Army Corps to study Tremont City barrel fill

A final draft of the Tremont City Barrel Fill report from the Army Corps is expected to be completed later this month, according to the U.S. EPA.

“The good news is that they haven’t moved forward with the plan that’s unacceptable to the community,” City Commissioner Karen Duncan said. “It’s a matter that impacts us significantly in the long-term.”

The barrel fill is an 8.5-acre section of a closed landfill for industrial waste barrels that contains an estimated 1.5 million gallons of hazardous waste buried in the ground. From 1976-79, 51,500 drums and 300,000 gallons of industrial waste were disposed in unlined pits at the barrel fill.

The Army Corps will “evaluate any additional remedial measures to the existing remedy that could potentially add to long-term effectiveness and address community concerns about the remedy,” the U.S. EPA wrote in an e-mail to the News-Sun.

By taking a further look at the cleanup plan, the U.S. EPA Region 5 understands something has to change, said Marilyn Welker, president of People for Safe Water, a local lobbying group. They’re hoping to have public input into the Army Corps process, she said, and wrote letters to both U.S. EPA Region 5 Acting Administrator Robert Kaplan and Ohio EPA Director Craig Butler.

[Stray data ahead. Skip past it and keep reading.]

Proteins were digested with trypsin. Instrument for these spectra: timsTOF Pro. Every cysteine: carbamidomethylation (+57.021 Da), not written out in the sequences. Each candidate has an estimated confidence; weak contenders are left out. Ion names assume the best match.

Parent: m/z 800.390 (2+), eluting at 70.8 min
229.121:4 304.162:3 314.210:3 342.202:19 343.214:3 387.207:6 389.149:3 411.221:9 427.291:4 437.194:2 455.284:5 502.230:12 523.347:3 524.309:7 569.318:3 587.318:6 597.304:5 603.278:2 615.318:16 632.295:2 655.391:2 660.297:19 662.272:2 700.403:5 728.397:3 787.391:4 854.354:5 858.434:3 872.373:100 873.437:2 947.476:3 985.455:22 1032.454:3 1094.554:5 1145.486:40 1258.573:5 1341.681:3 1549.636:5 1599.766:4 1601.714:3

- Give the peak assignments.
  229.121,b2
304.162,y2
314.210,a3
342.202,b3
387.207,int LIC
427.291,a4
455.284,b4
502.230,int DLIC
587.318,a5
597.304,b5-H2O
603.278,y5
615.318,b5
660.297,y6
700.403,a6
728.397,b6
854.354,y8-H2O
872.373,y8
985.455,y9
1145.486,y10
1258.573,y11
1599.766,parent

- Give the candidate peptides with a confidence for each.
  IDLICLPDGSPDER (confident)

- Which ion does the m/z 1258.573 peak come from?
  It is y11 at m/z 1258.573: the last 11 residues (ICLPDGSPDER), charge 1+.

“We don’t just mean People for Safe Water, we mean the entire community,” Welker said.

Last October, a group of nine state and local officials traveled to Chicago to discuss with the U.S. EPA the future of the cleanup.

State officials have yet to support the U.S. EPA’s desire to place the Tremont City Barrel Fill on the National Priorities List, which would allow for federal and state money to be used for a cleanup. The U.S. EPA must have agreement from the Ohio EPA before the site can be listed on the NPL.

In a more than two-hour meeting in August at Northwestern High School attended by more than 650 people, the community implored the U.S. EPA to remove all hazardous waste from the barrel fill.

All local agencies want the hazardous waste removed from the site near Springfield’s sole source drinking water aquifer, which comes with a $56 million price tag. But the U.S. EPA has ruled in favor of a different Superfund cleanup plan that will cost about $24 million.

With the drinking water situation in Flint, Mich., and other areas, Duncan said, the U.S. EPA is currently reacting to problems, rather than being proactive — which is what needs to happen for the barrel fill to be cleaned up properly.

“They’re so busy putting out fires that are crises at the moment, like Flint, that we keep getting shoved on the back burner,” Duncan said.

However, Welker believes with Region 5 being placed in the spotlight, it leads to more accountability.

“That’s where we hope something is changing,” Welker said.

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